Physical phenomenon allowing the properties of the nuclei of certain atoms to be probed by radio waves with the help of very strong magnetic fields. NMR spectroscopy was originally a method used mainly in organic chemistry, but since the 1990s, the availability of large superconducting electromagnets and of computer-based data analysis made it possible to use it for ever larger molecules, and it now rivals crystallography as a means to determine structure and dynamics of proteins and nucleic acids. NMR is also the basis of magnetic resonance imaging (MRI) in medical diagnosis.
NMR is based on the observation that in atoms with an odd number of protons or neutrons, such as 1H, 13C, 15N, the spin of a nucleus will orient in certain ways when exposed to a strong magnetic field. There will be an extremely small energy difference between two different states, and the higher energy state will be populated by fewer nuclei. Radio waves can flip a spin into the more energetic state. In turn, when it falls back to the ground state, it will emit a radio wave.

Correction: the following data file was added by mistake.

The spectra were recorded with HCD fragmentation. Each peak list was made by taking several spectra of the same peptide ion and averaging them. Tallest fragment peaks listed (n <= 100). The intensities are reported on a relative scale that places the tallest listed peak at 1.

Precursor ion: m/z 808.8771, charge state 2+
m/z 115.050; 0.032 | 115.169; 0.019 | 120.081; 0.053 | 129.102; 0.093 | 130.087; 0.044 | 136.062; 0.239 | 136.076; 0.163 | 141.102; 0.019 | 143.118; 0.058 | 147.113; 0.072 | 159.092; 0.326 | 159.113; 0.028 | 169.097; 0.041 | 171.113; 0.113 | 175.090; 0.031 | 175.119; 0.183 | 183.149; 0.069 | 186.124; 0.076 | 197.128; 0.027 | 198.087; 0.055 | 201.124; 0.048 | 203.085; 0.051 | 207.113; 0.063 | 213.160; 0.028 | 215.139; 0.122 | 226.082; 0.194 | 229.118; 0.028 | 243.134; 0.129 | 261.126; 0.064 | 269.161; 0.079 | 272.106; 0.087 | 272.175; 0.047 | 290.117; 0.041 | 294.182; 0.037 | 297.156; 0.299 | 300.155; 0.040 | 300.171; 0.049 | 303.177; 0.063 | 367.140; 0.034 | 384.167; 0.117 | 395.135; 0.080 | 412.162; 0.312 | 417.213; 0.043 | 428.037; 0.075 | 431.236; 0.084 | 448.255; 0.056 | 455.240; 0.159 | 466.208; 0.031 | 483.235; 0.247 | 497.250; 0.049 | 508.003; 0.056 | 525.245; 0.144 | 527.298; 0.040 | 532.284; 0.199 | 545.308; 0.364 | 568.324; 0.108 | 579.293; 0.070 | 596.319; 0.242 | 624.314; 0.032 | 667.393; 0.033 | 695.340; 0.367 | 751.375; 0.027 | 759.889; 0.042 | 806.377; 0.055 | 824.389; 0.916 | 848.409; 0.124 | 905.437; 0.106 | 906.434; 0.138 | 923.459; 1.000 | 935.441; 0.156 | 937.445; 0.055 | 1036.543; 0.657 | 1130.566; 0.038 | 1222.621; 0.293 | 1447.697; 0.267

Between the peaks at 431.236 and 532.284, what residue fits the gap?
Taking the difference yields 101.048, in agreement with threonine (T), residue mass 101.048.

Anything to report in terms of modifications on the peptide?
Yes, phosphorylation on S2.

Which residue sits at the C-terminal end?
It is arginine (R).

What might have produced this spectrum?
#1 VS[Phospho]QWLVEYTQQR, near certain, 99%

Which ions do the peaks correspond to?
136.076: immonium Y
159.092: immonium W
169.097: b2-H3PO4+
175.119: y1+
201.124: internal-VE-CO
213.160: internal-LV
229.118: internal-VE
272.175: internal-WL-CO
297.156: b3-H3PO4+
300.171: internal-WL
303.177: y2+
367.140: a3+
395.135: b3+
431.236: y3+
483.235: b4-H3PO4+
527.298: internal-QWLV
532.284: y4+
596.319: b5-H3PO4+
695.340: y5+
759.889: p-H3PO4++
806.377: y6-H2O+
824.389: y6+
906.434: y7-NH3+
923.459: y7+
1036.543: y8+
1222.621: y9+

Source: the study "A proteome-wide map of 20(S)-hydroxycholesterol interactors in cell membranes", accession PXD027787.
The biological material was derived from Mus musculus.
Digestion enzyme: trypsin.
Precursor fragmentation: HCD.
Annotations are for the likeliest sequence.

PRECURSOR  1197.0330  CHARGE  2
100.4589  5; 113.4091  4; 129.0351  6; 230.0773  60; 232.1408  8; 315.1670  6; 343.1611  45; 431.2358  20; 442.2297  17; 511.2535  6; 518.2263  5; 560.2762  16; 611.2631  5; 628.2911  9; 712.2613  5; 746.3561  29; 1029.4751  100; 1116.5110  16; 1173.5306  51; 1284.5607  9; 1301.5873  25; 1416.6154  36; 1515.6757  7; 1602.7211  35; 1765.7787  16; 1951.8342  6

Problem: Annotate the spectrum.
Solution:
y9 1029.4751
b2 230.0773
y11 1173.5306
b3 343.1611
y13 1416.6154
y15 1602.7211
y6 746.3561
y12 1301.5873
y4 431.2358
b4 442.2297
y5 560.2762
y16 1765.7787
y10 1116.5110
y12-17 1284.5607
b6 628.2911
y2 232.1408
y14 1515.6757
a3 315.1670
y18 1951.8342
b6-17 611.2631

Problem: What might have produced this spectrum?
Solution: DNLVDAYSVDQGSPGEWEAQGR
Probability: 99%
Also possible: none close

As the most common nucleus to be studied by NMR is hydrogen, instruments are classified by the frequency at which hydrogen nuclei can be excited. In 2007, top of the range instruments had a magnetic field of 22.3 Tesla, corresponding to a hydrogen frequency of 950 MHz.
Chemical and biochemical applications of NMR make use of the fact that the precise frequency of the resonance may be shifted by a few millionths depending on the electron density surrounding the nucleus in question. This difference is called chemical shift and measured in ppm (parts per million). A simple NMR spectrum records chemical shift on the X axis and peak intensity on the Y axis. Additionally, there are interactions between resonating nuclei, known as coupling. In a simple spectrum, coupling will split up peaks into characteristic multiplets.
magnetic resonance image of the brain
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